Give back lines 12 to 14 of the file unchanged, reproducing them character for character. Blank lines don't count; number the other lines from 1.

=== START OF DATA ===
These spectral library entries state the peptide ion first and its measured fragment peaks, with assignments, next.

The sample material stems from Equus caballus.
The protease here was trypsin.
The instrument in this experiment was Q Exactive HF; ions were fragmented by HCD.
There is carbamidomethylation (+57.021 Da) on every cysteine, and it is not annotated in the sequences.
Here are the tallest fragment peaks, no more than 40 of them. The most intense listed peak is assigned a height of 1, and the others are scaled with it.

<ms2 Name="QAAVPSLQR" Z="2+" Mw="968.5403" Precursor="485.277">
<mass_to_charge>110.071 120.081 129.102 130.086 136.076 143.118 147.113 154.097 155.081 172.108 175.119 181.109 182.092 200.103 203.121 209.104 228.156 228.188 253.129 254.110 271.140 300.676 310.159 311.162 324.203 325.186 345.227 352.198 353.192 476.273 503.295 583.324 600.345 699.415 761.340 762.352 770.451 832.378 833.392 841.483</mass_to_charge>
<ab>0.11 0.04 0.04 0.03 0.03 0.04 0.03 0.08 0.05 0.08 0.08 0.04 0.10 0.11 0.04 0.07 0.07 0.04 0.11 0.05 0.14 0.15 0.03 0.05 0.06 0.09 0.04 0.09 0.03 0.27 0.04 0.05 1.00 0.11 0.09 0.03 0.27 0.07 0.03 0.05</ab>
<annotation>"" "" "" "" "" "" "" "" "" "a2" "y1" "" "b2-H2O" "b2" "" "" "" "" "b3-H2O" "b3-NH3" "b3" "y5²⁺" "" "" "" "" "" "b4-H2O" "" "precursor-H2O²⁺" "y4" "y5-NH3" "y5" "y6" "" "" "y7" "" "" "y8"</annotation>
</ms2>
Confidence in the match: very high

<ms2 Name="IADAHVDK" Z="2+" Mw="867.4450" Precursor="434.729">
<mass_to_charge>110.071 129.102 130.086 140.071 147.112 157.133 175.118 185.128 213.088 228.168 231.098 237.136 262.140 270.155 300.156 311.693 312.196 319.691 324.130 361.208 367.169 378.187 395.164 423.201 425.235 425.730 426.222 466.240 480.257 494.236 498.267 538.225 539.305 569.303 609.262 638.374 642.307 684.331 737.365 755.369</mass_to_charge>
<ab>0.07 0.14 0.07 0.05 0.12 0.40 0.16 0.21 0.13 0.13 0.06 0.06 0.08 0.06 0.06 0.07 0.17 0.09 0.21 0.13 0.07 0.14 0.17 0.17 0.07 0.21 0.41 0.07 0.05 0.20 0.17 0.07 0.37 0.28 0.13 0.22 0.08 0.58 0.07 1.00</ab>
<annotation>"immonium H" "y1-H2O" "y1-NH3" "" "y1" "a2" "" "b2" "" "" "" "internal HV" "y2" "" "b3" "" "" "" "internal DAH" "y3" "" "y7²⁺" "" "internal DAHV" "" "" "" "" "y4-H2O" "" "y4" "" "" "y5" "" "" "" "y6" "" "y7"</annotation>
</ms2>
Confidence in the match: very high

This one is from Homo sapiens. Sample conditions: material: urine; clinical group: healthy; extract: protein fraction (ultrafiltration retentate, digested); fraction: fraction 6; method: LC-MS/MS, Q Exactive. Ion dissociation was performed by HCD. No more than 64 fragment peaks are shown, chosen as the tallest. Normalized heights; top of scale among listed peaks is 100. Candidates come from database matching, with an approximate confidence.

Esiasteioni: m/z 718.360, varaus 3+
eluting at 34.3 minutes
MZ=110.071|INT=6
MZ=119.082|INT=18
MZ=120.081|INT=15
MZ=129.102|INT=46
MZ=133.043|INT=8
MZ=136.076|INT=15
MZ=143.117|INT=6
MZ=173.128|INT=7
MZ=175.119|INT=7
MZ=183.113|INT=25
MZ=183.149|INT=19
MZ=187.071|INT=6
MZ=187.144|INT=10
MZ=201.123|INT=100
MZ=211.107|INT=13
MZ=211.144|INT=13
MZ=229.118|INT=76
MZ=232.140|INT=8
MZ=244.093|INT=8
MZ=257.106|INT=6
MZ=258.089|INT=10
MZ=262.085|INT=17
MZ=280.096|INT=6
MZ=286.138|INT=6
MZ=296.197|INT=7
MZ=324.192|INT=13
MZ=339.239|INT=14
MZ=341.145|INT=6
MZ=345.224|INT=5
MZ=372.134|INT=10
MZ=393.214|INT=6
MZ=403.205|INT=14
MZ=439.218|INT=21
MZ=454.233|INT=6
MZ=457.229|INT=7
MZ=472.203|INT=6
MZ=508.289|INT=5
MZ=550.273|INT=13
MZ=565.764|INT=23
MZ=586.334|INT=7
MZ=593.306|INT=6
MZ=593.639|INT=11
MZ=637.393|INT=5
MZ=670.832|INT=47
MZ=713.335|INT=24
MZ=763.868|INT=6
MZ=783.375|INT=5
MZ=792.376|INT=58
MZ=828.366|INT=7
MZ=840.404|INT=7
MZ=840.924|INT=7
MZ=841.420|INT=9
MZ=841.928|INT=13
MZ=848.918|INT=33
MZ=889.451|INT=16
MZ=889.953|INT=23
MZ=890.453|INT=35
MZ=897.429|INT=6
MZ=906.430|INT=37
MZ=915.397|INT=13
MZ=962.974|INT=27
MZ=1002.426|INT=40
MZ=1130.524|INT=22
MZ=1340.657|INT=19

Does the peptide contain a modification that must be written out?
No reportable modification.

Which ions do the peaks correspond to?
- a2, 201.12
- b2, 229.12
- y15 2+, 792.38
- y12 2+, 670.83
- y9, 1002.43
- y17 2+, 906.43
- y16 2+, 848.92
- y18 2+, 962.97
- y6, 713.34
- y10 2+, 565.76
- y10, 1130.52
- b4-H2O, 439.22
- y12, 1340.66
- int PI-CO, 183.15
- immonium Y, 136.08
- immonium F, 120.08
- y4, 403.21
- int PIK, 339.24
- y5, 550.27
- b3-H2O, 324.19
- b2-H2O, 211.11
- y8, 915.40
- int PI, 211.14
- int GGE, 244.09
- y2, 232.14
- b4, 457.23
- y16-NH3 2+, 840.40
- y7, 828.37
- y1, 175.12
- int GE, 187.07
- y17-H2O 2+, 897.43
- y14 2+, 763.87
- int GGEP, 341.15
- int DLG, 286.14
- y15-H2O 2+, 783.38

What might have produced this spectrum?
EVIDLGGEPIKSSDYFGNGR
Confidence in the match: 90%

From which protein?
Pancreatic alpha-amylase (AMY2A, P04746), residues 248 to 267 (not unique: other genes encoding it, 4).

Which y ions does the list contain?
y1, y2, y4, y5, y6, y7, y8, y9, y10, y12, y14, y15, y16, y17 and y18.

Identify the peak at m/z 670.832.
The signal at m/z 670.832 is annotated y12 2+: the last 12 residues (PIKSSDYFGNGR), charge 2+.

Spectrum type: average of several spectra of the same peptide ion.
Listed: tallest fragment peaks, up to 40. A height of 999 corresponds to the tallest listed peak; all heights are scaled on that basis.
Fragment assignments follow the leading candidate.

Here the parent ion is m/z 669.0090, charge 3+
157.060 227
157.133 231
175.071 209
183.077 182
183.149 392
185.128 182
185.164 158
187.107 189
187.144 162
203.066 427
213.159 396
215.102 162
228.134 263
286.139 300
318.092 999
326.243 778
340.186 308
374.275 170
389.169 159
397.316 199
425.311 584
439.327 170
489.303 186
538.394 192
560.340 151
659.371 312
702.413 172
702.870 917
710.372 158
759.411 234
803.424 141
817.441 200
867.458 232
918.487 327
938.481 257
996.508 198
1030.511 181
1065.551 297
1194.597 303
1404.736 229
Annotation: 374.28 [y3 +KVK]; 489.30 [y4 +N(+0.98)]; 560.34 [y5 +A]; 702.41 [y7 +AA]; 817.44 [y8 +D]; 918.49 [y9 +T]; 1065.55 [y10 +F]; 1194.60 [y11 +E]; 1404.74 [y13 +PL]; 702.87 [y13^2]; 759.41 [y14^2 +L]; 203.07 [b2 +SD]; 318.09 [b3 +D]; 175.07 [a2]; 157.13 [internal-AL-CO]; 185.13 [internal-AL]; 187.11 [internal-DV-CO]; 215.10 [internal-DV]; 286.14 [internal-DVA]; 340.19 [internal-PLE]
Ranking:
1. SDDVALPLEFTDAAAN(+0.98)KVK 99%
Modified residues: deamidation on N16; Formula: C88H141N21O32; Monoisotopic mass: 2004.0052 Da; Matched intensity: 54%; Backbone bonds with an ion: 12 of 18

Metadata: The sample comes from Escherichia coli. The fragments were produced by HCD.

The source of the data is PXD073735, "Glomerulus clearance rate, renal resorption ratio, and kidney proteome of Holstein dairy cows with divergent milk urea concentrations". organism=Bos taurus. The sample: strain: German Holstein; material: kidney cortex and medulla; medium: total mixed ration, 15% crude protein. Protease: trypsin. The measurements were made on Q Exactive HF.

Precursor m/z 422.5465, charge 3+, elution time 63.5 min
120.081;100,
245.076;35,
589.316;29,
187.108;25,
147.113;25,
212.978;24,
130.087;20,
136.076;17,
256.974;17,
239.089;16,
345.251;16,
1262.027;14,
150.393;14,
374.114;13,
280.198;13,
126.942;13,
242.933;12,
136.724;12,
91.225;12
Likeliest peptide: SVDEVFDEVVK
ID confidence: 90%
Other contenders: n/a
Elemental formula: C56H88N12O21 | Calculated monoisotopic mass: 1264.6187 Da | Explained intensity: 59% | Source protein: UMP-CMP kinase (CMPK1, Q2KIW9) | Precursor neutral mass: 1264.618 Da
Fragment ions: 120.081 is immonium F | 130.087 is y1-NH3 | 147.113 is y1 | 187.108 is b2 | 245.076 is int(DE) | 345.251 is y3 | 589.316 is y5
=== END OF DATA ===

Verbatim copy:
Confidence in the match: very high

<ms2 Name="IADAHVDK" Z="2+" Mw="867.4450" Precursor="434.729">
<mass_to_charge>110.071 129.102 130.086 140.071 147.112 157.133 175.118 185.128 213.088 228.168 231.098 237.136 262.140 270.155 300.156 311.693 312.196 319.691 324.130 361.208 367.169 378.187 395.164 423.201 425.235 425.730 426.222 466.240 480.257 494.236 498.267 538.225 539.305 569.303 609.262 638.374 642.307 684.331 737.365 755.369</mass_to_charge>